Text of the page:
When I was a boy I read boy’s things, books and comics, English and American. When I entered my teens, I still enjoyed reading some of the books I had accumulated but, in the natural run of things, I started to grow out of them. I was reading adult books at school, in English classes, Charles Dickens and Emily Bronte. Not my first choice of reading matter, though I’d already been introduced to the former at home, when my parents bought me a copy of A Christmas Carol (actually, I preferred the Mr. Magoo cartoon version). But Enid Blyton’s Famous Five weren’t really cutting it, and nor were The Lone Pine Club, despite the enthusiasm I have lavished upon them in the last few years.
There was a problem. My Dad was ill, and would eventually die when I was still only fourteen. My mother, who was one of only two people to know that his cancer was irreversible, had much on her mind: her husband and the limited time they had left, two children, work. Frustrating as it was to experience, and destructive as it was in several aspects of its application, I can understand her wanting to simplify the pressures on her, one of them being my entering adolescence.
Some of it was being over-protective, but a lot more of it was being repressive. She didn’t want to have to deal with me growing up at the same time as everything else, so she consciously or unconsciously stood in the way of me growing and developing, both during Dad’s illness and after, when we were a diminished family and she solely responsible for maintaining my sister and I.
One of the ways in which this showed was in my reading. I was not encouraged, I was not allowed, to expand the range of my reading. Dad had been an avid book reader and we had a couple of hundred books stacked in the two-shelf bookcase he’d constructed to go all along one wall of the front room, but woe betide me if I wanted to pick up anything that had entertained and interested him: I was a boy, and I was going to stay that way.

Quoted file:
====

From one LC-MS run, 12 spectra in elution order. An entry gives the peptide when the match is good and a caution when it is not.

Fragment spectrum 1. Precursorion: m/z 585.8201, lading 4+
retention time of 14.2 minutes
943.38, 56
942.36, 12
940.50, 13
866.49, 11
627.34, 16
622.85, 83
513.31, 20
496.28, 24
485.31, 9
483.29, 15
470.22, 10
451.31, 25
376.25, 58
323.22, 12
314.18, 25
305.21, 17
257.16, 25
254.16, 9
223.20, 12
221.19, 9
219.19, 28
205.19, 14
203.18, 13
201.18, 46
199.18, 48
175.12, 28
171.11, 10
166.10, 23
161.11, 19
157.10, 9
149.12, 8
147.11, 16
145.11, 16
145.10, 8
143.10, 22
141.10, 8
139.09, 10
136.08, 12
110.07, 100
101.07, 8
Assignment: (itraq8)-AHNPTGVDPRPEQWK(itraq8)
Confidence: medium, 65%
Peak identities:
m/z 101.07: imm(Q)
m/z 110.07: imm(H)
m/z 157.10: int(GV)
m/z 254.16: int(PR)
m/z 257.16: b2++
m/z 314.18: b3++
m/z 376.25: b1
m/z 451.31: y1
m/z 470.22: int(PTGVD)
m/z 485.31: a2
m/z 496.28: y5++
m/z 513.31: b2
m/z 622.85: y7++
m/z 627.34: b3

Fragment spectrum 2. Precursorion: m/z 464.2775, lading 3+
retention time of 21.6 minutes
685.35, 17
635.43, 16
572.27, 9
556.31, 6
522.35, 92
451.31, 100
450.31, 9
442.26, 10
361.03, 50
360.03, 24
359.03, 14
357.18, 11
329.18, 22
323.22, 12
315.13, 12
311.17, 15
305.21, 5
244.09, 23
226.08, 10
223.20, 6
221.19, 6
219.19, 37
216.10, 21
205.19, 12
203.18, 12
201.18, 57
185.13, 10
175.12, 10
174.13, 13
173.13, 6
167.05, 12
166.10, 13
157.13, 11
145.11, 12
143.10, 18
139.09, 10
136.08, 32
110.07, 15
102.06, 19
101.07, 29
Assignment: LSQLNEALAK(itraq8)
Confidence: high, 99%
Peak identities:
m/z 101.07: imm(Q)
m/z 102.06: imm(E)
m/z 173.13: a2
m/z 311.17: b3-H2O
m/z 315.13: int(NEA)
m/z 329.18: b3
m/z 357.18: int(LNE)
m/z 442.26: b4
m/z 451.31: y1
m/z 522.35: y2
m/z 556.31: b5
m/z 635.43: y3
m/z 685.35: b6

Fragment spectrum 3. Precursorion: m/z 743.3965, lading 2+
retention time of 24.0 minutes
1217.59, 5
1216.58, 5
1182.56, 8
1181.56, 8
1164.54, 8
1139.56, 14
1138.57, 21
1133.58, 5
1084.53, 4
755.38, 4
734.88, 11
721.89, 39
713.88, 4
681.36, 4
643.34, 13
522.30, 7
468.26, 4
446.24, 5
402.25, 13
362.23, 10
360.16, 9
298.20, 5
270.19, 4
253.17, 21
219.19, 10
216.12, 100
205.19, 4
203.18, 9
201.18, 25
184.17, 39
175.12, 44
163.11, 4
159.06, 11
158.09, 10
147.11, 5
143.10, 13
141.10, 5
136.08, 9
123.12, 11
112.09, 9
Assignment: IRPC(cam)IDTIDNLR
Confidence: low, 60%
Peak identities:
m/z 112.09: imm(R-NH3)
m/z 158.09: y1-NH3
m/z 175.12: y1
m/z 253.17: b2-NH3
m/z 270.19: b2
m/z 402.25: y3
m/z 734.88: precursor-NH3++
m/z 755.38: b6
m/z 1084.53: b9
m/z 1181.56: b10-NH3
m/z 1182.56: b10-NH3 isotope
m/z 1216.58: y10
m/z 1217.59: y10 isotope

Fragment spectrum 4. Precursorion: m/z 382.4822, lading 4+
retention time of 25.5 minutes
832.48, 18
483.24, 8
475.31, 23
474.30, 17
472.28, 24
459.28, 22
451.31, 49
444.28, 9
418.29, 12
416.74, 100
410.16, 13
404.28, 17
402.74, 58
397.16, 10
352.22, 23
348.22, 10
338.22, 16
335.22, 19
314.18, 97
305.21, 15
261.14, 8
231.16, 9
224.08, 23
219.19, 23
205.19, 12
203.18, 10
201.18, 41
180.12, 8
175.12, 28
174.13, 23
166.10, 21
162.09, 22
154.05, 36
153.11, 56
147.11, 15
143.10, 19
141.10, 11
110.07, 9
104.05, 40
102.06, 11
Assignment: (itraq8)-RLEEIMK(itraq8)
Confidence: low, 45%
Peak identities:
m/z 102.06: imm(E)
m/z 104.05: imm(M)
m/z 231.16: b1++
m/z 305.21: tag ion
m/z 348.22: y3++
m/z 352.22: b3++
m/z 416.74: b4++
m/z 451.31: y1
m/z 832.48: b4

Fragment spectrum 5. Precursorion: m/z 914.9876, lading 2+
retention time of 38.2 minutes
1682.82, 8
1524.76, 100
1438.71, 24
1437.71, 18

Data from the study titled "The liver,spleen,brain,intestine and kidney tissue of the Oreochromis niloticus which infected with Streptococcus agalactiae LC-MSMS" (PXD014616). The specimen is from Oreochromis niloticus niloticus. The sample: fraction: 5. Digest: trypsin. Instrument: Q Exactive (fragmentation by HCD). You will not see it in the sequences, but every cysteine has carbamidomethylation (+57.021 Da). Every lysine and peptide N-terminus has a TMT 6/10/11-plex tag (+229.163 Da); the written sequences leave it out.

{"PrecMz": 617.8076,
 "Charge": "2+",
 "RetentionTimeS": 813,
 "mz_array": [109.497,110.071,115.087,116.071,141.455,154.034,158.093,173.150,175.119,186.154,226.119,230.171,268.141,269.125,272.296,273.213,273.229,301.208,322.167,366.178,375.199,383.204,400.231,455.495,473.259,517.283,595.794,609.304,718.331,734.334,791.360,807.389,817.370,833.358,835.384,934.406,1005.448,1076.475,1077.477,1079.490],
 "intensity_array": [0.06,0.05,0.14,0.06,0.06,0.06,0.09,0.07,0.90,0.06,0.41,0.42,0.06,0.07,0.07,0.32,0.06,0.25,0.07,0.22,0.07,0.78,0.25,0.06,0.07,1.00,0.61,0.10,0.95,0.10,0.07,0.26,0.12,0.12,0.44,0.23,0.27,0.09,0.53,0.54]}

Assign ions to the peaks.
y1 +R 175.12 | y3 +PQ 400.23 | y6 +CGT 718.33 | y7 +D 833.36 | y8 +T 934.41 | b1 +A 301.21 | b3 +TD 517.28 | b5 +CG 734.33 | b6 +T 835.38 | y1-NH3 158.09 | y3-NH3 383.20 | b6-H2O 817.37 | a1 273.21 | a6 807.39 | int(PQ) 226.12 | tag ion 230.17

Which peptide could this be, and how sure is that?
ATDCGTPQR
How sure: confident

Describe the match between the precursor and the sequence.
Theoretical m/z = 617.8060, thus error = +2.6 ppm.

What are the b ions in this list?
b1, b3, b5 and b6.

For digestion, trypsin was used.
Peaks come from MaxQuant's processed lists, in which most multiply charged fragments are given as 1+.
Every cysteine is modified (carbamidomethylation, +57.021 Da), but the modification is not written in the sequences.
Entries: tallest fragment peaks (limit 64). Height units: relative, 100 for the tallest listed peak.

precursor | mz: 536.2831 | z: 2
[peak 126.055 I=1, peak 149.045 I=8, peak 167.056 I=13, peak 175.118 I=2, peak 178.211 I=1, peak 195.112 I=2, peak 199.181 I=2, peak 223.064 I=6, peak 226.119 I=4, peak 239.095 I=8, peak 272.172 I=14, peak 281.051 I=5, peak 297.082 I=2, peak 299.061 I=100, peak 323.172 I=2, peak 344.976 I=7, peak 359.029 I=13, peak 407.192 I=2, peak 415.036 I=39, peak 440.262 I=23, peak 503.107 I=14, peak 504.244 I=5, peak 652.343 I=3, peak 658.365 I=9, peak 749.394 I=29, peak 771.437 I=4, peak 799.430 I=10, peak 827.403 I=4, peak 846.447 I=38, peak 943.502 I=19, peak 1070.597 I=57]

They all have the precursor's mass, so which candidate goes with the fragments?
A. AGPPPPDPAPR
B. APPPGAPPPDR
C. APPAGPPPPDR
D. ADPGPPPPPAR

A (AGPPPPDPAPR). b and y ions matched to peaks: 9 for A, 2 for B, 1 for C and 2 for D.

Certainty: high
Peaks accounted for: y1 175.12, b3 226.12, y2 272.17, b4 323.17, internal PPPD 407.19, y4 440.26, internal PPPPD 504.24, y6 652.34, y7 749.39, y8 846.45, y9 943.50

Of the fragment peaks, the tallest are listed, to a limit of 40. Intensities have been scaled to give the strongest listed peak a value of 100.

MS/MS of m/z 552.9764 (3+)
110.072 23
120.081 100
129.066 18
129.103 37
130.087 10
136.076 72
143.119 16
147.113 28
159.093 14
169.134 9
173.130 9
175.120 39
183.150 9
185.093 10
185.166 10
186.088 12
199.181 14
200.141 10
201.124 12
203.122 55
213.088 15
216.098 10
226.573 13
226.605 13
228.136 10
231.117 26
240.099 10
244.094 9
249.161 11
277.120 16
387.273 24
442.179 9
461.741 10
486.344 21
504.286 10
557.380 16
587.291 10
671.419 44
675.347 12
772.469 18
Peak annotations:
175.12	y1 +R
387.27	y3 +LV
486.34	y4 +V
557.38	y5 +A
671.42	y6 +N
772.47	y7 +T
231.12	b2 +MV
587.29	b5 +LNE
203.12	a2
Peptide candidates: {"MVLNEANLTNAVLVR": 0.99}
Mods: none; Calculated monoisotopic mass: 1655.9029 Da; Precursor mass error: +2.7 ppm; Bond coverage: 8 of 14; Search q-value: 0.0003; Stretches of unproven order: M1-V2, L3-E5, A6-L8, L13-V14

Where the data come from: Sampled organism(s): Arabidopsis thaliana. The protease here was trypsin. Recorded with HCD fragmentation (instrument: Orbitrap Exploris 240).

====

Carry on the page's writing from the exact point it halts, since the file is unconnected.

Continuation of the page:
So, frustrated at being unable to expand, I would choose occasions when Mam and my sister were out of the house to sneak into the front room, my head below the window sill in case a neighbour saw me, and look at these books. Especially anything that might have anything relating to sex in them, because that was very definitely an area into which my consciousness was not going to be allowed to extend!
Though I read some other books – How to Win Friends and Influence People, something or other by Alastair MacLean, one book by Frank Yerby which didn’t tempt me to read any others – I gravitated towards Dennis Wheatley, the so-called ‘Prince of Thriller Writers’. The only book I actually remember seeing Dad read was Wheatley’s The Prisoner in the Mask, because of the vivid cover to the paperback. He favoured thrillers, and had a dozen or more Wheatley books. That may well be what drew me to try the man. If it wasn’t the first of his books that I actually read, it was certainly a very early choice.
And Wheatley became, for a time, my favourite author. Of course, this was still a secret for some time. But then the problem went away in an easy instant: we were at Burnage Library after school one day, my sister burrowing away industriously and me wandering around looking glum. My mother asked what was up with me. I complained that there was nothing interesting here. Well, why don’t you look in the adult section, she said, as if it was the most natural thing in the world to do. I looked at her in shock then zoomed over there as if cadging a lift off Dan Dare in Anastasia.